1. Why don’t you try to find out whether they disapprove or not? And find out whether there is an actual political organisation that bears the title ‘Black Lives Matter’? It seems to be a self-interested rightwing, and white-wing, trope that ‘Black Lives Matter’ is something akin to the ‘Black Panthers’.

  10. This is discouraging. The left coalition is not going to be effective when so many leftists treat their coalition partners so shabbily. The “liberalism is white supremacy” is jaw-droppingly bad. It destroy’s credibility and makes you wonder what kind of values do these protester’s even have.

    I do have to say that Berkeley’s Free Speech week was mildly encouraging despite the very bad planning by the organization sponsoring the speakers. Berkeley learned from their previous mistakes and Shapiro’s speech went on without serious issue. They stopped people showing up with weapons or with their faces masked. I read that there was no reported violence or property damage. Andrew Sullivan reported that during the Q&A session, two of the students asked good questions that Shapiro couldn’t effectively answer.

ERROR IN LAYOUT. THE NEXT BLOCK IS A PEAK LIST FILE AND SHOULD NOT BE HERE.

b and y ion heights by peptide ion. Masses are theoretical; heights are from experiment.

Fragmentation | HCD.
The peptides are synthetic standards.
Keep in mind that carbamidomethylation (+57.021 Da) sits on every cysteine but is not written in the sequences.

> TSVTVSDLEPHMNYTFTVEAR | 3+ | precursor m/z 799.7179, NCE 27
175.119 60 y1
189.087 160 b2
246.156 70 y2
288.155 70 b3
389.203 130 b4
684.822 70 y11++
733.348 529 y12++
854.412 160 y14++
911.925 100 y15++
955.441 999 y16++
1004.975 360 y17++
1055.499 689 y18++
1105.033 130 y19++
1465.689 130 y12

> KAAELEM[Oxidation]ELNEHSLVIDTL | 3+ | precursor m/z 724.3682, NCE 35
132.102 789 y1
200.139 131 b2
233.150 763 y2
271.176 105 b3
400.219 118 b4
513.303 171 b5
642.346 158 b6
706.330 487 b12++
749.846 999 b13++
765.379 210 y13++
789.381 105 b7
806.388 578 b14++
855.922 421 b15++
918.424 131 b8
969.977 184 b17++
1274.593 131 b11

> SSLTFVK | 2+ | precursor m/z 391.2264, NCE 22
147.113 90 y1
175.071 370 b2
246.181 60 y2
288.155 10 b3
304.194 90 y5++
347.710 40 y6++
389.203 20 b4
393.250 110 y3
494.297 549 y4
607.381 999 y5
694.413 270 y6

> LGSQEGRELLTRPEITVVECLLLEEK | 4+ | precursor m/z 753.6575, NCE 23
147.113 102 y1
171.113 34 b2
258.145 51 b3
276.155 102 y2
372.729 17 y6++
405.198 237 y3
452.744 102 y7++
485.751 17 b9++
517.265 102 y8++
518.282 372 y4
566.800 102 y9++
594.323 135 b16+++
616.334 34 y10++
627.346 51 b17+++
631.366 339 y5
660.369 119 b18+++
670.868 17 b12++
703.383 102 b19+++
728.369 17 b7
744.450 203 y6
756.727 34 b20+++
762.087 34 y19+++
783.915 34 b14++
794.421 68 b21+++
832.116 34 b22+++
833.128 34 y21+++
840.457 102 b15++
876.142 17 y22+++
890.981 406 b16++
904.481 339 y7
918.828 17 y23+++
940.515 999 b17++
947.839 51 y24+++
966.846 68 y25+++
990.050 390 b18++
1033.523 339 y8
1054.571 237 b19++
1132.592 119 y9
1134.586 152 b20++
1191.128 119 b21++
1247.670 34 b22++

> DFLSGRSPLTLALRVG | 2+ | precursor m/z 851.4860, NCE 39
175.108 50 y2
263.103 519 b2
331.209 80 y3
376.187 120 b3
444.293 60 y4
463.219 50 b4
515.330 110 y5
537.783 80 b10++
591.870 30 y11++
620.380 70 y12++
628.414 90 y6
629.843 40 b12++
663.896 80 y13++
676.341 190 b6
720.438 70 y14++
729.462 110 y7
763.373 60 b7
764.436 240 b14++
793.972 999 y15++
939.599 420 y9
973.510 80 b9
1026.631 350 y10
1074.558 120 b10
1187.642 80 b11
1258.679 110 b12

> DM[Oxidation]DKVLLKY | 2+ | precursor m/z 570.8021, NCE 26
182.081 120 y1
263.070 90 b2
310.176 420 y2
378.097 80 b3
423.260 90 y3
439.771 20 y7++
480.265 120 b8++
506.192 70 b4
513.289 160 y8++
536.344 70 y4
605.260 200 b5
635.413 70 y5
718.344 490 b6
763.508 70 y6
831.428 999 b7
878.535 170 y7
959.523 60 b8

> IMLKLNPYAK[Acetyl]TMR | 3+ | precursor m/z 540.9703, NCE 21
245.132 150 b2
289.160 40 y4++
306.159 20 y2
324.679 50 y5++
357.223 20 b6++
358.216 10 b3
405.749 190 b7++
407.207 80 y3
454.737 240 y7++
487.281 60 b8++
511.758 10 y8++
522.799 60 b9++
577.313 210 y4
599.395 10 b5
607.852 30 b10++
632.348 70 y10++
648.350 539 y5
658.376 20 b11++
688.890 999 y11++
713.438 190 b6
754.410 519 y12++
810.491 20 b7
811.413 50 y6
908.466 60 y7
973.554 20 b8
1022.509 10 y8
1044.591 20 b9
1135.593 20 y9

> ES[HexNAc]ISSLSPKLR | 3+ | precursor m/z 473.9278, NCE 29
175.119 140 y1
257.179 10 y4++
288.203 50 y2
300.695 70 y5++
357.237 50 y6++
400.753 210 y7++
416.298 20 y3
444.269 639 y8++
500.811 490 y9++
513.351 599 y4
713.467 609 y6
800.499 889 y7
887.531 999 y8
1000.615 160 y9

1. I’ve seen clips of Shapiro fielding questions, and he’s had it easy swatting mindless SJWs parroting rhetoric. Many of his position have internal contradictions that could be easily picked apart by a thinking person.

  11. Please don’t attribute these views to Black Lives Matter as a whole, just because some college newspaper quoted an unnamed local “representative” as saying something stupid or protesters identifying with BLM also protested something unrelated to its cause.

    Black Lives Matter is focused on protesting the higher rate of fatal police encounters involving African Americans, and I support it for that reason. I also know there are those who both support BLM and other ideas I do NOT support, like shutting down freedom of speech. Too many people conflate opposition to racism with blocking accused racists from speaking.

    But attributing that idea to BLM itself is akin to declaring that atheists as a whole want to destroy freedom of religion, just because many believe religion to be a source of evil and a small idiotic few might even advocate for banning it.

    1. The best data indicates that there is no higher rate of fatal police encounters involving blacks.

      Here is the best study to date:

      Here is Andrew Sullivan describing the Washington Post’s data on fatal shootings so far in 2017, as well as in 2015 and 2016: